In all concepts the exact wavelength match is achieved by injection seeding or amplification of a master laser.
ND:YGG AND ND:GSAG GARNET LASER
Diode pumped laser materials like Nd:YGG and Nd:GSAG emitting at 935/936 nm and 942/943 nm as suggested by G. Huber and K. Petermann from Hamburg University as well as other garnets can be used for water vapor detection. Both water vapor absorption lines packages can be addressed with garnet lasers as shown in Fig. 1. The wavelength group around 936 nm using Nd:YGG as laser material and the 942 nm wavelength group using Nd:GSAG.
Best efficiencies and beam quality can be achieved in a longitudinal pump configuration. The setup shown in Fig. 2 consists of a diode pump laser with 1 kW peak pump power at 808 nm wavelength that is coupled into the resonator longitudinally through the HR mirror. The garnet crystal is mounted in a copper holder with indium between the garnet crystal and the copper holder to improve the thermal contact. The heat removal from the copper holder can be accomplished using either water or Peltier cooling. Q-switching was accomplished by placing a polarizer, a quarter-wave plate and a Pockels cell into the resonator.
The presented results apply to measurements with Nd:GSAG. In first experiments without Q-switch a pulse energy of 86 mJ with a conversion efficiency of 33 % at 10 Hz was achieved. That is to our knowledge the highest pulse energy obtained from a Nd:GSAG laser in the 942 nm wavelength region. For Q-switch operation a change of the resonator length from 3 cm to 30 cm was necessary and resulted in Q-switched pulses with 25 ns duration and pulse energies of 18 mJ compared to 30 mJ for the same setup but in free running mode without active Q-switch. The optimum pump pulse duration was 300 µs. With output energies of 1-10 mJ at 942 nm wavelength the beam quality was in the range of M2 = 1.5.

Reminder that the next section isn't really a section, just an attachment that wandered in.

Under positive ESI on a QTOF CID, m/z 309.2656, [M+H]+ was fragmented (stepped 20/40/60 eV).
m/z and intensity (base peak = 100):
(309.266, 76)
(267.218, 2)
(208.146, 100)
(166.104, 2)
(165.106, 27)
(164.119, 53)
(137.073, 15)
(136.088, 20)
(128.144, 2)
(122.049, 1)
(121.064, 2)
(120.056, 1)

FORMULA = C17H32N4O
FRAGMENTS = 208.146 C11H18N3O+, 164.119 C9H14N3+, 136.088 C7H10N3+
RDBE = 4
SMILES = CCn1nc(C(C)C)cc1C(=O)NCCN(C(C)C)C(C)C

The Q-switched pulse energy is presently limited by laser-induced damage of the optical components, which can be overcome by advanced resonator design. In addition, frequency stabilisation of the Nd:GSAG-laser has to be developed to meet the spectral properties as given in table 2.
An optical efficiency of 20 % with a compact design should be possible with a Garnet laser. This transmitter technology is however presently only usable for water vapor DIAL but additional wavelength regions can be accessed in the future by using other garnet materials. The properties of the garnet laser, especially the high overall conversion efficiency, make it the most suitable concept for DIAL measurements of water vapor concentrations.